Max Martin, born Karl Martin Sandberg, is a Swedish producer and songwriter with a penchant for writing hooks—although to call his habit of writing smash hits a “penchant” is to put it lightly.
Martin has accrued over 50 Billboard Top 10 hits in his career. (Correctly) described by John Seabrook as a “Hit Song Factory,” Martin is surpassed in number one hits only by Paul McCartney and John Lennon. Listening to the radio on any given night, it’s likely three of his songs might play in a row.
Martin’s contributions to pop music cannot be understated; he is in the business of creating hit songs, and his hits are in the business of creating superstars. His career took off after he wrote “…Baby One More Time” for Britney Spears. He went on to write for some of the most beloved pop icons of our childhood, including Backstreet Boys and NSYNC, defining their careers with songs like “I Want It That Way” and “It’s Gonna Be Me,” and—perhaps more saliently—changing pop music.
Since then, he’s collaborated with many of the biggest pop artists in the world, racking up co-writing and production credits on some of their biggest albums, including, but by no means limited to, albums for Taylor Swift (Red, 1989), Katy Perry (all), Ariana Grande (Dangerous Woman), Jessie J, The Weeknd (The Beauty Behind the Madness), Christina Aguilera, Demi Lovato (Confident), Selena Gomez (Revival), P!nk (I’m Not Dead, Funhouse), Avril Lavigne (Goodbye Lullaby), Ke$ha (Warrior), Kelly Clarkson (Breakaway), Maroon 5, and Celine Dion.
Most recently, he topped the charts with The Weeknd’s “Can’t Feel My Face,” Ariana Grande’s “Side to Side,” Justin Timberlake’s “Can’t Stop the Feeling!,” and Adele’s “Send My Love (To Your New Lover).”
It’s easy to pick a Max Martin song out of a lineup by its chorus. His hallmark is a refrain that is soaring and undeniably catchy. Awkward lyrics so wrought with emotion that they somehow work perfectly. They are reminiscent of the glam rock choruses we hear from bands like Kiss, whom Martin grew up listening to and whom undoubtedly shaped his taste for the kind of payoff we hear in his own choruses—vigorous, anthemic, climactic. Though he is relatively anonymous outside the industry, this formula has made him a giant within it.
That many of these stars are produced by a white, middle-aged, cisgender Swede—that, as Nathaniel Rich puts it, Katy Perry’s teenage dreams are actually Martin’s—says something about both Martin’s undeniable brilliance as a songwriter and pop music’s disturbing sonic homogeneity. His rise to pop prolificness is at least partly the result of a remarkable ability to shapeshift. In one breath, he co-writes and produces rock songs for Bon Jovi and Def Leppard. In the next, he writes for Britney Spears. Just two months into 2017, the charts are already dominated by overwhelmingly white, straight, young Anglophones. Hopes for more diversity in pop music are further squandered by Martin’s ubiquity.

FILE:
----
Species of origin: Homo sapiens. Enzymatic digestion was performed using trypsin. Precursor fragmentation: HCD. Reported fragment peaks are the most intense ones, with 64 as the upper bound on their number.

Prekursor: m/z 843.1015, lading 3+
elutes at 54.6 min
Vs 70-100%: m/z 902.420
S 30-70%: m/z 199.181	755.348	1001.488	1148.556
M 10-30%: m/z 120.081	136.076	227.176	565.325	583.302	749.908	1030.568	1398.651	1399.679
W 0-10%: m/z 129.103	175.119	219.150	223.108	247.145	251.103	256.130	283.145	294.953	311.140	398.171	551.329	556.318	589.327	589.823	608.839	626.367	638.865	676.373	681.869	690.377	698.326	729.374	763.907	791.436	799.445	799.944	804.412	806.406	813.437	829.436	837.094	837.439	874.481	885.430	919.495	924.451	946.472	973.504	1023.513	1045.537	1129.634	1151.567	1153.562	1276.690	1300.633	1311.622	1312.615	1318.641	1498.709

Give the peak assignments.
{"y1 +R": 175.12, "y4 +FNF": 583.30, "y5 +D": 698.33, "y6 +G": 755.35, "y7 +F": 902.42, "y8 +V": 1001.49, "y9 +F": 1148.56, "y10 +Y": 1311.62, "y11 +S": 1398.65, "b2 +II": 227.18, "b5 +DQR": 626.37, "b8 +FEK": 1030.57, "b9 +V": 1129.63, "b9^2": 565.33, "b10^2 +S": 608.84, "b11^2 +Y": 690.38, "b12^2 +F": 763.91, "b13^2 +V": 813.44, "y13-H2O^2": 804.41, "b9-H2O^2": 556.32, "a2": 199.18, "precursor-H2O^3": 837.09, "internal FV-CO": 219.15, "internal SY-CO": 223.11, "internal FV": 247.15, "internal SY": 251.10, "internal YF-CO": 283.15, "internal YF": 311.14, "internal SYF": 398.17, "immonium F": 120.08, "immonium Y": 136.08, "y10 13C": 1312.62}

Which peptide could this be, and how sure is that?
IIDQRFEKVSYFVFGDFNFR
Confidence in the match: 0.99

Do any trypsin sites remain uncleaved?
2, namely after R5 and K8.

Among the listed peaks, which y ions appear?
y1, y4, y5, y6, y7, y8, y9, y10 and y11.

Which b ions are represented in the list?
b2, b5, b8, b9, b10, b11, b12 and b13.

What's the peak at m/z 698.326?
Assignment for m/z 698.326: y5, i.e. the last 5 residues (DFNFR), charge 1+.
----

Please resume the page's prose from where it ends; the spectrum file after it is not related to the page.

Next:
The expanse of Martin’s work and his influence on pop music makes it hard to argue with those who claim that all pop music sounds the same. At best, those who subscribe to this critique dismiss pop as commercial enterprise devoid of meaning; at worst, it’s a manifestation of white supremacy and sexism.
But pop music, like all art, is ever-changing. As it stands, it is an obvious oligarchy, but many artists are beginning to diversify their teams and, importantly, their sound (take Rihanna’s Anti, for instance), fundamentally challenging the Martin brand of pop that has dominated the charts for the last two decades. Songs like “Good For You” by Selena Gomez foretell this shift, though subtly. The chorus is no longer the song’s climax—at least, not in the way it has usually been. It lacks the enthusiastic energy of Martin pop, instead burning slowly, steeped in ambient bass and RnB percussion. There is a nudge where there used to be an exclamation.
Maybe not all pop music sounds the same, but even the most devout pop consumers must concede that, for the last two decades, most pop music has sounded like Max Martin, either because he wrote it or because it was made in his image. For the last two decades, Max Martin has been the unassailable King of Pop. Perhaps 2017 will be the year that sees him dethroned.